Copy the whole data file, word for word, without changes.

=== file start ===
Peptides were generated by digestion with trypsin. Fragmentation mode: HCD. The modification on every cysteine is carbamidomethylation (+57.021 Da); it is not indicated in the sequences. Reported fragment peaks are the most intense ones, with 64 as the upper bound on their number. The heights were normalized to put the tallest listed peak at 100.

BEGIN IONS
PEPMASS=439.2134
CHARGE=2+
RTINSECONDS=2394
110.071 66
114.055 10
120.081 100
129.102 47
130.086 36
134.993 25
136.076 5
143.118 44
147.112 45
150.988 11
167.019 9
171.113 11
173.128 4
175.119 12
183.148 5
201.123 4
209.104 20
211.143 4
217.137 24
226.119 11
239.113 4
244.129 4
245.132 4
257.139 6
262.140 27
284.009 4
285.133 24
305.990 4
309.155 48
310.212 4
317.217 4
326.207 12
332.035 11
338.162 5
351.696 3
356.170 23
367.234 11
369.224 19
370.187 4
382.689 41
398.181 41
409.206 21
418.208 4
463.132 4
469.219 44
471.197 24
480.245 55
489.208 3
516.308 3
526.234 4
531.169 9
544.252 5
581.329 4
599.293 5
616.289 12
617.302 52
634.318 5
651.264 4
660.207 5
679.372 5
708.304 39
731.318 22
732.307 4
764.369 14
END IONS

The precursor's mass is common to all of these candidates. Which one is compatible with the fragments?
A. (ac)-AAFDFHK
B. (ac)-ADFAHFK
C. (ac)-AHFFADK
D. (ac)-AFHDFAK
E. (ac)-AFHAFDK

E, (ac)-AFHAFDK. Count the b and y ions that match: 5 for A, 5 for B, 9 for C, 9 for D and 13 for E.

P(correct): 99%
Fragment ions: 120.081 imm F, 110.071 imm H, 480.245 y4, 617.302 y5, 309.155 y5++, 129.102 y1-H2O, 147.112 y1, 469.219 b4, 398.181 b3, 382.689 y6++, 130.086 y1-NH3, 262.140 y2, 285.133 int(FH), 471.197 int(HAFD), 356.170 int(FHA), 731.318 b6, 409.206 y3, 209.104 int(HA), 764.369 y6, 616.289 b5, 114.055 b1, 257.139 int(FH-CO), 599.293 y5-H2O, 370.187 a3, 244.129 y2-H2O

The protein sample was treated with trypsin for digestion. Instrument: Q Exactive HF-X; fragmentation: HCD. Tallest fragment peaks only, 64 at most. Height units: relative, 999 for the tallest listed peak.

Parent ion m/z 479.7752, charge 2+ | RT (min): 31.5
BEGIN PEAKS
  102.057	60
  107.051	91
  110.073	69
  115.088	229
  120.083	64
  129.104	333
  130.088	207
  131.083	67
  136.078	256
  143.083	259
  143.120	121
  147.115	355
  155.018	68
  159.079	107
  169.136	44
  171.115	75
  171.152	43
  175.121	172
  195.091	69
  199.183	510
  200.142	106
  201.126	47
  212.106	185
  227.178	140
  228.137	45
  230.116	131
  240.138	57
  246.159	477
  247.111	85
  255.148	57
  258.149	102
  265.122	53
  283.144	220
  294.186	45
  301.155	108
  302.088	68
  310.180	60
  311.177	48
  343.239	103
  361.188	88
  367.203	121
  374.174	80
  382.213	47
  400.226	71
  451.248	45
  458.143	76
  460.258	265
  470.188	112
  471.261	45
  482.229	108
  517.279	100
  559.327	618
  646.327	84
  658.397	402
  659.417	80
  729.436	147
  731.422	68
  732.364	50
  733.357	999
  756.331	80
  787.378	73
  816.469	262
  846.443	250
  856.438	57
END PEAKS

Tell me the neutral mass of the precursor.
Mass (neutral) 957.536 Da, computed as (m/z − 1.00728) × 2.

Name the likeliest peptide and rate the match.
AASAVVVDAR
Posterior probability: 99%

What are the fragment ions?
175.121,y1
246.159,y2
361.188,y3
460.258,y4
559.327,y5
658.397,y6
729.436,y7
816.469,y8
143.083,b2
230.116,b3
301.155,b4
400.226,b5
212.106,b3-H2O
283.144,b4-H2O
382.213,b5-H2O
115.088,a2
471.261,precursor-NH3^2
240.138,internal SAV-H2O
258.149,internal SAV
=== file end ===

Peptides were generated by digestion with trypsin. Fragmentation mode: HCD. The modification on every cysteine is carbamidomethylation (+57.021 Da); it is not indicated in the sequences. Reported fragment peaks are the most intense ones, with 64 as the upper bound on their number. The heights were normalized to put the tallest listed peak at 100.

BEGIN IONS
PEPMASS=439.2134
CHARGE=2+
RTINSECONDS=2394
110.071 66
114.055 10
120.081 100
129.102 47
130.086 36
134.993 25
136.076 5
143.118 44
147.112 45
150.988 11
167.019 9
171.113 11
173.128 4
175.119 12
183.148 5
201.123 4
209.104 20
211.143 4
217.137 24
226.119 11
239.113 4
244.129 4
245.132 4
257.139 6
262.140 27
284.009 4
285.133 24
305.990 4
309.155 48
310.212 4
317.217 4
326.207 12
332.035 11
338.162 5
351.696 3
356.170 23
367.234 11
369.224 19
370.187 4
382.689 41
398.181 41
409.206 21
418.208 4
463.132 4
469.219 44
471.197 24
480.245 55
489.208 3
516.308 3
526.234 4
531.169 9
544.252 5
581.329 4
599.293 5
616.289 12
617.302 52
634.318 5
651.264 4
660.207 5
679.372 5
708.304 39
731.318 22
732.307 4
764.369 14
END IONS

The precursor's mass is common to all of these candidates. Which one is compatible with the fragments?
A. (ac)-AAFDFHK
B. (ac)-ADFAHFK
C. (ac)-AHFFADK
D. (ac)-AFHDFAK
E. (ac)-AFHAFDK

E, (ac)-AFHAFDK. Count the b and y ions that match: 5 for A, 5 for B, 9 for C, 9 for D and 13 for E.

P(correct): 99%
Fragment ions: 120.081 imm F, 110.071 imm H, 480.245 y4, 617.302 y5, 309.155 y5++, 129.102 y1-H2O, 147.112 y1, 469.219 b4, 398.181 b3, 382.689 y6++, 130.086 y1-NH3, 262.140 y2, 285.133 int(FH), 471.197 int(HAFD), 356.170 int(FHA), 731.318 b6, 409.206 y3, 209.104 int(HA), 764.369 y6, 616.289 b5, 114.055 b1, 257.139 int(FH-CO), 599.293 y5-H2O, 370.187 a3, 244.129 y2-H2O

The protein sample was treated with trypsin for digestion. Instrument: Q Exactive HF-X; fragmentation: HCD. Tallest fragment peaks only, 64 at most. Height units: relative, 999 for the tallest listed peak.

Parent ion m/z 479.7752, charge 2+ | RT (min): 31.5
BEGIN PEAKS
  102.057	60
  107.051	91
  110.073	69
  115.088	229
  120.083	64
  129.104	333
  130.088	207
  131.083	67
  136.078	256
  143.083	259
  143.120	121
  147.115	355
  155.018	68
  159.079	107
  169.136	44
  171.115	75
  171.152	43
  175.121	172
  195.091	69
  199.183	510
  200.142	106
  201.126	47
  212.106	185
  227.178	140
  228.137	45
  230.116	131
  240.138	57
  246.159	477
  247.111	85
  255.148	57
  258.149	102
  265.122	53
  283.144	220
  294.186	45
  301.155	108
  302.088	68
  310.180	60
  311.177	48
  343.239	103
  361.188	88
  367.203	121
  374.174	80
  382.213	47
  400.226	71
  451.248	45
  458.143	76
  460.258	265
  470.188	112
  471.261	45
  482.229	108
  517.279	100
  559.327	618
  646.327	84
  658.397	402
  659.417	80
  729.436	147
  731.422	68
  732.364	50
  733.357	999
  756.331	80
  787.378	73
  816.469	262
  846.443	250
  856.438	57
END PEAKS

Tell me the neutral mass of the precursor.
Mass (neutral) 957.536 Da, computed as (m/z − 1.00728) × 2.

Name the likeliest peptide and rate the match.
AASAVVVDAR
Posterior probability: 99%

What are the fragment ions?
175.121,y1
246.159,y2
361.188,y3
460.258,y4
559.327,y5
658.397,y6
729.436,y7
816.469,y8
143.083,b2
230.116,b3
301.155,b4
400.226,b5
212.106,b3-H2O
283.144,b4-H2O
382.213,b5-H2O
115.088,a2
471.261,precursor-NH3^2
240.138,internal SAV-H2O
258.149,internal SAV